Targeting Adrenergic Receptors in the Treatment of Cocaine Withdrawal-Related Anxiety

Carla Ann Rudoy, Thomas Jefferson University

Abstract

Anxiety has been indicated as a key symptom of the cocaine withdrawal syndrome and is considered to be one of the most important factors in cultivating the repetitive cycle of chronic cocaine abuse. Cocaine use and withdrawal from cocaine causes alterations in norepinephrine transmission and an associated vulnerability to anxiety. As alterations in noradrenergic transmission in limbic areas underlie withdrawal for many drugs of abuse, the initial goal of the present study sought to determine the effect of cocaine withdrawal on adrenergic receptor expression in the amygdala. Male Sprague Dawley rats were administered intraperitoneal (i.p.) injections of cocaine (20 mg/kg) once daily for 14 days and underwent either a no, short-term (2 days) or intermediate-term (12 days) withdrawal period. Amygdala brain regions were micro-dissected from all of these animals and processed for Western blot analysis. Results from these experiments showed that â1–adrenergic receptor expression is significantly increased in amygdala extracts of animals following short-term withdrawal compared to controls. This finding motivated further experiments toward determining whether treatment with betaxolol, a selective β1–adrenergic receptor antagonist, could ameliorate cocaine withdrawal-induced anxiety. Therefore, in additional studies, at 24 and then 44 hours following chronic cocaine administration, animals were administered betaxolol (5 mg/kg, i.p.) and anxiety-like behavior in the animals was evaluated on the elevated plus maze test approximately 2 hours following the last betaxolol injection. Animals treated with betaxolol while undergoing withdrawal from chronic cocaine displayed a significant attenuation of anxiety-like behavior characterized by increased open arm exploration compared to control animals. Corticotropin releasing factor (CRF), a peptide neurotransmitter, has also been implicated in mediating the ‘anxiety-like’ behavior that is observed during the initial phase of cocaine abstinence and an increase in amygdalar CRF gene expression has been found to specifically occur during short-term cocaine withdrawal. Using quantitative reverse transcriptase-polymerase chain reaction, our studies confirmed these findings. Additionally, our anatomical data indicates direct inputs of noradrenergic afferents to CRF neurons in the amygdala and the presence of β1-adrenergic receptors on these neurons. Modulation of adrenergic receptors eventually culminates in alterations in downstream signal transduction elements and using Western blot analysis, we also found alterations in a β1-adrenergic receptor-mediated cell signaling pathway during early cocaine withdrawal. Betaxolol treatment during early withdrawal blocked increases in CRF gene expression and reversed alterations in the signaling elements to control levels. Together, data from these studies suggest that the effect of betaxolol on ameliorating cocaine withdrawal-induced anxiety may be related to its effect on blocking amygdalar β 1-adrenergic receptors that are upregulated during early phases of drug withdrawal and hence, modulating downstream cell signaling elements and ultimately CRF gene expression.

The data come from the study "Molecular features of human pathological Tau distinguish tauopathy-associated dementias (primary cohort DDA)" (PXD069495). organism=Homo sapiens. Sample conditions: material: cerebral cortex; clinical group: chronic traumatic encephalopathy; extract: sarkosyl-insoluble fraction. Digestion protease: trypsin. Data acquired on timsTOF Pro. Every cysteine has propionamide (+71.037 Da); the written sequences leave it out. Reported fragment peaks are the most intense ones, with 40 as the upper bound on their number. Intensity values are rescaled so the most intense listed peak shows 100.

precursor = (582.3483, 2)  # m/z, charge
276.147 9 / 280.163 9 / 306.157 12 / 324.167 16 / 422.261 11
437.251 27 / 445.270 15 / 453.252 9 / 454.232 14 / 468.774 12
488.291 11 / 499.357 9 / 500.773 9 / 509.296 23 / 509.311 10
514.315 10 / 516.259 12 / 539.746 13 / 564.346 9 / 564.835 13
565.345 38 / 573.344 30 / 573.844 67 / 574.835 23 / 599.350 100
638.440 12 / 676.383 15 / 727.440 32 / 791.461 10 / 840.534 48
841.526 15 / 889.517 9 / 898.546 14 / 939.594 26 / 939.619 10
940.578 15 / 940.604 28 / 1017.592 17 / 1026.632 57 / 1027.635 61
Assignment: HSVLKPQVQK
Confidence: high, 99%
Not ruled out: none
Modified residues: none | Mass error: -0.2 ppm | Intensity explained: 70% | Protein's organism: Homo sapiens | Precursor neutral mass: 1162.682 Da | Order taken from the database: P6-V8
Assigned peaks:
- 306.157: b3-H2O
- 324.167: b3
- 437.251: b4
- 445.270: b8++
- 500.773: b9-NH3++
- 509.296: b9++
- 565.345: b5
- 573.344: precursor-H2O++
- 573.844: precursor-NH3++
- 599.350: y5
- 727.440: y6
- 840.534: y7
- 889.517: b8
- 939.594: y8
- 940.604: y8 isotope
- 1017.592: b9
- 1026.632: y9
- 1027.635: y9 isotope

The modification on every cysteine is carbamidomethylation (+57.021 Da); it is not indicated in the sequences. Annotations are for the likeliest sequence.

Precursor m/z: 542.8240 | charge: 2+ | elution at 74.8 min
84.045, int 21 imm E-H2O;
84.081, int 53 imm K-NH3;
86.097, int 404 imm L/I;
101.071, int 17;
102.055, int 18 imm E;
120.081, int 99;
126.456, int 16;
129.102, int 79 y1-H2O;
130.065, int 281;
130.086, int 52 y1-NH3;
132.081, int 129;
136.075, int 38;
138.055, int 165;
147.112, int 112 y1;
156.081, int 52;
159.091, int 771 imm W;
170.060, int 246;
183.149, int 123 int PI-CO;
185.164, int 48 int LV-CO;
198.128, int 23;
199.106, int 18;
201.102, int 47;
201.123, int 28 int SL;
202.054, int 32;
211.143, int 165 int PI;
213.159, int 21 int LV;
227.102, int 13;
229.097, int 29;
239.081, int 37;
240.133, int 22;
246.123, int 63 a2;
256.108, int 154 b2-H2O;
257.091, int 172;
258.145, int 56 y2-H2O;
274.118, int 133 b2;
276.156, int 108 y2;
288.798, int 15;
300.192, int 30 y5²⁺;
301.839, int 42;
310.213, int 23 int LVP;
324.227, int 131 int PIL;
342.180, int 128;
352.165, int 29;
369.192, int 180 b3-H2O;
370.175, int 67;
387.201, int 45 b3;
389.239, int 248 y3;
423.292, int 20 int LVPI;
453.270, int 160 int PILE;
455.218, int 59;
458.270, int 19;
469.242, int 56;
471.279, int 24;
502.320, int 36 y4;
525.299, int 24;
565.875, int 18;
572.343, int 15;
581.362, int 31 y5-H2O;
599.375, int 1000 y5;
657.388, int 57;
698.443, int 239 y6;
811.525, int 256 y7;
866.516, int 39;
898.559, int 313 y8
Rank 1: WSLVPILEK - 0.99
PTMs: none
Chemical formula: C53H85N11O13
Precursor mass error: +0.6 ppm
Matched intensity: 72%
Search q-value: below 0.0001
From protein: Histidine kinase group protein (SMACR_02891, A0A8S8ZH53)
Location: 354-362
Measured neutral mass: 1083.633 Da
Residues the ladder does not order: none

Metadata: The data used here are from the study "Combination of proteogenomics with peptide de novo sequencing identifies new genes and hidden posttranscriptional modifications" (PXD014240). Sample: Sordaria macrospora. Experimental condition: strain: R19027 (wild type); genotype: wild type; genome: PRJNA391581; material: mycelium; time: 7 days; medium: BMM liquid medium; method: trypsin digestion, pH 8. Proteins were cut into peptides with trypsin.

Subject Area

Cellular biology|Developmental biology

Recommended Citation

Rudoy, Carla Ann, "Targeting Adrenergic Receptors in the Treatment of Cocaine Withdrawal-Related Anxiety" (2008). ETD Collection for Thomas Jefferson University. AAI3438779.
https://jdc.jefferson.edu/dissertations/AAI3438779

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